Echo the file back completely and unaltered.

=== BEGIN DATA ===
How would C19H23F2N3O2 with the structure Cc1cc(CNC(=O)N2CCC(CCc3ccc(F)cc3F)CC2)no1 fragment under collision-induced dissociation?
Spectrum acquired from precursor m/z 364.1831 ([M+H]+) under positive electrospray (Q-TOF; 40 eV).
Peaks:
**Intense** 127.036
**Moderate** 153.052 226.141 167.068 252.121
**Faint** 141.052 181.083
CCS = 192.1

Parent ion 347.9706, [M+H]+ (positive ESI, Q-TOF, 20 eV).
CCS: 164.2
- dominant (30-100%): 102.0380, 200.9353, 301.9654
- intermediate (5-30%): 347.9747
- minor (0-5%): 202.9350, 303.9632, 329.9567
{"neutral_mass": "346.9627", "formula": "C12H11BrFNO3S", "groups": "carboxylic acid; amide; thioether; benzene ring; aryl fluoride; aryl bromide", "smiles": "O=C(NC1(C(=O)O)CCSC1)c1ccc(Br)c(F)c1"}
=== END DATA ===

How would C19H23F2N3O2 with the structure Cc1cc(CNC(=O)N2CCC(CCc3ccc(F)cc3F)CC2)no1 fragment under collision-induced dissociation?
Spectrum acquired from precursor m/z 364.1831 ([M+H]+) under positive electrospray (Q-TOF; 40 eV).
Peaks:
**Intense** 127.036
**Moderate** 153.052 226.141 167.068 252.121
**Faint** 141.052 181.083
CCS = 192.1

Parent ion 347.9706, [M+H]+ (positive ESI, Q-TOF, 20 eV).
CCS: 164.2
- dominant (30-100%): 102.0380, 200.9353, 301.9654
- intermediate (5-30%): 347.9747
- minor (0-5%): 202.9350, 303.9632, 329.9567
{"neutral_mass": "346.9627", "formula": "C12H11BrFNO3S", "groups": "carboxylic acid; amide; thioether; benzene ring; aryl fluoride; aryl bromide", "smiles": "O=C(NC1(C(=O)O)CCSC1)c1ccc(Br)c(F)c1"}